LG Could Enter Mobile Payments With ‘G Pay’

The mobile payments market could be about to get another high-profile competitor following speculation LG is set to launch its own branded service.

Reports from the company’s home nation of South Korea have said that the smartphone maker has registered the name G Pay both there and in the United States as it looks to enter the payments market.

Such a move would appear to propel the firm directly against Google’s Android Pay system, which would probably be included in future LG smartphones

Pay up

Although registering the name does not mean LG is set for an imminent launch, the report also adds that LG has been investigating rival mobile payments offerings while also “sharing information” with credit/debit card companies.

It’s not known yet what form G Pay will take, such as whether it will incorporate NFC technology or also include magnetic secure transmission (MST) technology like Samsung Pay does.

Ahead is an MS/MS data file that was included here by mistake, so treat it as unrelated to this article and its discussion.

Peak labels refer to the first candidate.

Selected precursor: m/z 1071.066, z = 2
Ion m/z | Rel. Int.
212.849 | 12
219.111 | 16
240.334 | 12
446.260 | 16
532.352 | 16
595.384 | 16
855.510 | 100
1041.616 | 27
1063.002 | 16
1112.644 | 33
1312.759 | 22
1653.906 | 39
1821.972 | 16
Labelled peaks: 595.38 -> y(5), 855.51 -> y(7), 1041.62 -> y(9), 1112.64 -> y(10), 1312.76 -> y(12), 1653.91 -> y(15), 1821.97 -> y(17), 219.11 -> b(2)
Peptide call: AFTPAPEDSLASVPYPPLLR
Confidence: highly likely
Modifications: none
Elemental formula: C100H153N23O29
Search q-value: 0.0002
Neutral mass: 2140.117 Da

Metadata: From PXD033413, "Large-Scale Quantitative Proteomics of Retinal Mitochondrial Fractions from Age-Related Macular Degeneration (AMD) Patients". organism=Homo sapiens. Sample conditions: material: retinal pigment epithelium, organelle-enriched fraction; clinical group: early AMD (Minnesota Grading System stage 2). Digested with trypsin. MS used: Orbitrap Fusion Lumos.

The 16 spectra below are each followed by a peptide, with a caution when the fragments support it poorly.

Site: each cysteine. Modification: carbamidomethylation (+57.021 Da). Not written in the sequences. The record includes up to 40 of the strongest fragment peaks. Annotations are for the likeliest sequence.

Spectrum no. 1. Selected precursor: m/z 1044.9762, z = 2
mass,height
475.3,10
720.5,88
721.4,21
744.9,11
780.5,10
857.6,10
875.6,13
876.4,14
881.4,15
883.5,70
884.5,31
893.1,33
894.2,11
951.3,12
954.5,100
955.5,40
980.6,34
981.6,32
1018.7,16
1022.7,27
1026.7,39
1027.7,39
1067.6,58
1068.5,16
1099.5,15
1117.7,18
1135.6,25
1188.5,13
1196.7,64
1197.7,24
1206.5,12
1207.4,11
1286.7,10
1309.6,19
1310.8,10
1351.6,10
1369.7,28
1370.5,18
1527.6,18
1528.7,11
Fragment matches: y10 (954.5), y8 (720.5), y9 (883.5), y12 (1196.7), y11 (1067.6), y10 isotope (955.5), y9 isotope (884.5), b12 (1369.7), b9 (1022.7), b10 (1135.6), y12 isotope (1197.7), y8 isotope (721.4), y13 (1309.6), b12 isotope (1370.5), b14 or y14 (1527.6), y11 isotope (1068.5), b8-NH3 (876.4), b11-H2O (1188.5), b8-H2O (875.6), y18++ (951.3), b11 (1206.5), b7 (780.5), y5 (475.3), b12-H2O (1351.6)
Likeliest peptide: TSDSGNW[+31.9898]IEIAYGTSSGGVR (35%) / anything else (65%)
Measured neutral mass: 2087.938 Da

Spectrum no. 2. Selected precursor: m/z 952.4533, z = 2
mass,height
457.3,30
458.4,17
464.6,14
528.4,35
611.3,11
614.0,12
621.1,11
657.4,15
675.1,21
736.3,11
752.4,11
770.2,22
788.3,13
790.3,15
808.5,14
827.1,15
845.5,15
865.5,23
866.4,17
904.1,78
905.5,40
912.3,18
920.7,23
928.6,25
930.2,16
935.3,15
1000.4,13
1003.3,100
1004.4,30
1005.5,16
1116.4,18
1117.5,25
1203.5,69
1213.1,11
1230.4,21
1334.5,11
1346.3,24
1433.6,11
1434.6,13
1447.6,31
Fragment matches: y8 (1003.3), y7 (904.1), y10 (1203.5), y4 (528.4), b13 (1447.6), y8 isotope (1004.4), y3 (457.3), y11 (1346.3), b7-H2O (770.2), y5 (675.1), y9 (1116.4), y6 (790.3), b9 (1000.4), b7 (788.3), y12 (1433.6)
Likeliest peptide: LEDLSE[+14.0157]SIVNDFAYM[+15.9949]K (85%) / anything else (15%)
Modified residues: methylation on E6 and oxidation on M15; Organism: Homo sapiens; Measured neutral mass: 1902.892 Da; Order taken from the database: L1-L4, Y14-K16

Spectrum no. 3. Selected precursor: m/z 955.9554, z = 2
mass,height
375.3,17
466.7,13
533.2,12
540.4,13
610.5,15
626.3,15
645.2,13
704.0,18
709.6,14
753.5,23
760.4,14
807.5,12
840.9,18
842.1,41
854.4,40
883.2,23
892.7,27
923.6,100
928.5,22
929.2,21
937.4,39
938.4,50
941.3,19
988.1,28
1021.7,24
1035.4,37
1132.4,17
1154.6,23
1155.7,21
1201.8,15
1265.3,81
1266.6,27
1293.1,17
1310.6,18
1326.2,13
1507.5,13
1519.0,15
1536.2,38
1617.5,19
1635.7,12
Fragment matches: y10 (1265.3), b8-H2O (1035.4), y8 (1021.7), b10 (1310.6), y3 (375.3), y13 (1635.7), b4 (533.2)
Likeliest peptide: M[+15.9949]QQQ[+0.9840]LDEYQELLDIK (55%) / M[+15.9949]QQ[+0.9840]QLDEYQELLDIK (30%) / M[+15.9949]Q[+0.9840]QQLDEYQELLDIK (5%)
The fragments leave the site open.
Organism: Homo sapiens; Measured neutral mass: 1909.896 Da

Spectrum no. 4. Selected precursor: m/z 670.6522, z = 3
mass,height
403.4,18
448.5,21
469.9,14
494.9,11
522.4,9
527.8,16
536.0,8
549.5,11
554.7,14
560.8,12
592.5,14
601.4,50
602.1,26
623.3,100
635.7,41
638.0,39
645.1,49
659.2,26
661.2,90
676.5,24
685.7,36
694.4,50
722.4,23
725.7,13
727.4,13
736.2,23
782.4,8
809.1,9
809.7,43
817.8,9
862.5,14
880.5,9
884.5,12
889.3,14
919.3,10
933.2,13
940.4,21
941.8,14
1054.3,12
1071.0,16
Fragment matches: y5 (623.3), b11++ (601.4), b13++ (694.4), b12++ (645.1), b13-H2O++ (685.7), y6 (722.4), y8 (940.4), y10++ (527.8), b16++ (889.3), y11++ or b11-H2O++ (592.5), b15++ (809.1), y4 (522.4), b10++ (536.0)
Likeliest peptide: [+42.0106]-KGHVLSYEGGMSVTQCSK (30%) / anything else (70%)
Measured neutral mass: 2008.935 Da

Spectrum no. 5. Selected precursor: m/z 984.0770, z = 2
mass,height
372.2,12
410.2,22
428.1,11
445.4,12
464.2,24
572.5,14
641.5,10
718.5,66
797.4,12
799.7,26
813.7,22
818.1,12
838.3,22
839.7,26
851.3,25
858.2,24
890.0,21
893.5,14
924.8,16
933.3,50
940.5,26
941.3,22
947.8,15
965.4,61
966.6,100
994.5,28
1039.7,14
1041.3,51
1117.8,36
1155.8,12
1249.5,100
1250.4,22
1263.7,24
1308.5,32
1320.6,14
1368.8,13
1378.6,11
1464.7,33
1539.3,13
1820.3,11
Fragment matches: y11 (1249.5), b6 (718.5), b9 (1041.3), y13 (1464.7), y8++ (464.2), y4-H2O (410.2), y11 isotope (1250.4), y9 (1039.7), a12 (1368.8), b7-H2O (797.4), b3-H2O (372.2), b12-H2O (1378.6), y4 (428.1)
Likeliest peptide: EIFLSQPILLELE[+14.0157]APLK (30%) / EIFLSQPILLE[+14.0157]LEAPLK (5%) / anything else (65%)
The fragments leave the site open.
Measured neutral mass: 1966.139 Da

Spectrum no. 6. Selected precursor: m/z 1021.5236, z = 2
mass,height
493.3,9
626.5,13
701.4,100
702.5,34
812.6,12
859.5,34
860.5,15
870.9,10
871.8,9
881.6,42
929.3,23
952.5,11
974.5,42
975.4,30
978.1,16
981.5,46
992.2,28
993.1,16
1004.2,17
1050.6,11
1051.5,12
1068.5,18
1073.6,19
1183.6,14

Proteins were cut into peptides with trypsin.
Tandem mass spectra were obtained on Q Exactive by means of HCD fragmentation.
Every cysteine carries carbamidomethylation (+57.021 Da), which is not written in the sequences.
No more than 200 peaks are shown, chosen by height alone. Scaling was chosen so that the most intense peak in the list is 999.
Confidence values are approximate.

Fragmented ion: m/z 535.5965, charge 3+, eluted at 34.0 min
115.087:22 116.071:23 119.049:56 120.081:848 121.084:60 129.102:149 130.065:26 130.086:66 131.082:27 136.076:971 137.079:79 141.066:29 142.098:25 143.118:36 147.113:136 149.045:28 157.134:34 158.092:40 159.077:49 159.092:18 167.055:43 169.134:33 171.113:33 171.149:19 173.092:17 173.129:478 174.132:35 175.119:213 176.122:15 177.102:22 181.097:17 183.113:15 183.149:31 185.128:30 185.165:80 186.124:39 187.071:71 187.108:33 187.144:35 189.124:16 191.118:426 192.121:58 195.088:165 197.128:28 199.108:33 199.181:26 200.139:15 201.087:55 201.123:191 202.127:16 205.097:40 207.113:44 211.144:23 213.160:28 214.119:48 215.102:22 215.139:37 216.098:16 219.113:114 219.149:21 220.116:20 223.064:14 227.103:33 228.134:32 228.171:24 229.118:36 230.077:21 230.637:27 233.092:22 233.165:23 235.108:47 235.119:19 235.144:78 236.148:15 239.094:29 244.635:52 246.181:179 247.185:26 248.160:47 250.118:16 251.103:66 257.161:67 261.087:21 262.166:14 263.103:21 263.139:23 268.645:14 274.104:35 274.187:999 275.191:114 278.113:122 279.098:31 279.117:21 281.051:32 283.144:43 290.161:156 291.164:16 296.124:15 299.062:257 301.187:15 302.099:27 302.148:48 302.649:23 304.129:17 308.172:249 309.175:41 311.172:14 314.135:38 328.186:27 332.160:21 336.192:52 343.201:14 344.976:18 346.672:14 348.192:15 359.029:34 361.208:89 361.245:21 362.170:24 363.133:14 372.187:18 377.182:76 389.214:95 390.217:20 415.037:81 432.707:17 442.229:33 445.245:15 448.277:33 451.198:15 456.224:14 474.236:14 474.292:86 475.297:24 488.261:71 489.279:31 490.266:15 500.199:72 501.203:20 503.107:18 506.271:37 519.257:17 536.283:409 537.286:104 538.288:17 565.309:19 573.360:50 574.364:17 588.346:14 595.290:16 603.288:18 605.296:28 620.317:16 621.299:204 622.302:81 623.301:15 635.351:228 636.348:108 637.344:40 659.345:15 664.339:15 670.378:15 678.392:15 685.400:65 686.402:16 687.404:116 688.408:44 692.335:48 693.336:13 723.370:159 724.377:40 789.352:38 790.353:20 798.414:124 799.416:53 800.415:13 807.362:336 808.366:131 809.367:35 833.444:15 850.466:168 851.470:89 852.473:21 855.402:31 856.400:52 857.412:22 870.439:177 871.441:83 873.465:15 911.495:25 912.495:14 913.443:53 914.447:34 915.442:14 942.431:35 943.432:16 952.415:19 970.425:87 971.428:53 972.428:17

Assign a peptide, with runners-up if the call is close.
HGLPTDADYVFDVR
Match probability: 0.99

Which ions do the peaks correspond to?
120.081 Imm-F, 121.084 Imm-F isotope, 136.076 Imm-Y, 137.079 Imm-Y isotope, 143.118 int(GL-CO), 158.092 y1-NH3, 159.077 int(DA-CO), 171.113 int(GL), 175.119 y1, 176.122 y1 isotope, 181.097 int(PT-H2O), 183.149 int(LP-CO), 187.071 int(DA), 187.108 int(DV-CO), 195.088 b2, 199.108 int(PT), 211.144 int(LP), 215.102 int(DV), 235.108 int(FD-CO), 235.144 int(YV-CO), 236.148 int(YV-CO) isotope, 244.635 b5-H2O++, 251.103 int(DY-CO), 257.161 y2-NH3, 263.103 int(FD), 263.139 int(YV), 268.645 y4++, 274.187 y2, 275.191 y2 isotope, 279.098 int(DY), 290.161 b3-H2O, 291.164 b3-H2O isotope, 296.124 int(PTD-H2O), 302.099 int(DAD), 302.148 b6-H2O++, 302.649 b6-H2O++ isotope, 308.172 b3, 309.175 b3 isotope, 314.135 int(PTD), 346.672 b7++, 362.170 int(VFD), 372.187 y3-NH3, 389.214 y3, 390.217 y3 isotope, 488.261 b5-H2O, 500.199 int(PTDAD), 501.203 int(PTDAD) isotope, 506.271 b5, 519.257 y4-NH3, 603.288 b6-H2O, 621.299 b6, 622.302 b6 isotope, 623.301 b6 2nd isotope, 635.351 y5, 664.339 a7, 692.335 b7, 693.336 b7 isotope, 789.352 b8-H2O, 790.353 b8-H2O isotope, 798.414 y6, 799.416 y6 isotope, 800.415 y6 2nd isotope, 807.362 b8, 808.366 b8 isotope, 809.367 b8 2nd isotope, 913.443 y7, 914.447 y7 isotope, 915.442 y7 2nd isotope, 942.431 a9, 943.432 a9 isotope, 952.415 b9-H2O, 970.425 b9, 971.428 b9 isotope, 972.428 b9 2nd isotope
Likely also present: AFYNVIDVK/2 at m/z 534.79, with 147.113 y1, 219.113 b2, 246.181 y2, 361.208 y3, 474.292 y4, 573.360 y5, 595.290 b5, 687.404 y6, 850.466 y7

If complete, we could well see G Pay appear in future LG smartphones such as the expected LG G5, the successor to the company’s last flagship, which was revealed back in April, or as an addition to its brand new V line, which saw its first launch, the dual-screen V10 device, (pictured above) last month.

LG would hope for a similar level of success as Samsung Pay, which is set to launch in the UK later this year. Following its launch last month, Samsung revealed that the service had been used for $30 million (£20m) worth of transactions – equivalent to nearly $1 million (£660,000) a day – during its first month of operation in the company’s homeland of South Korea.

After months of speculation, Google also finally launched the first phase of Android Pay last month, revealing that it would now be available to use at around one million stores in the United States.

All clued up on mobile payments? Try our quiz!

Mike Moore

Michael Moore joined TechWeek Europe in January 2014 as a trainee before graduating to Reporter later that year. He covers a wide range of topics, including but not limited to mobile devices, wearable tech, the Internet of Things, and financial technology.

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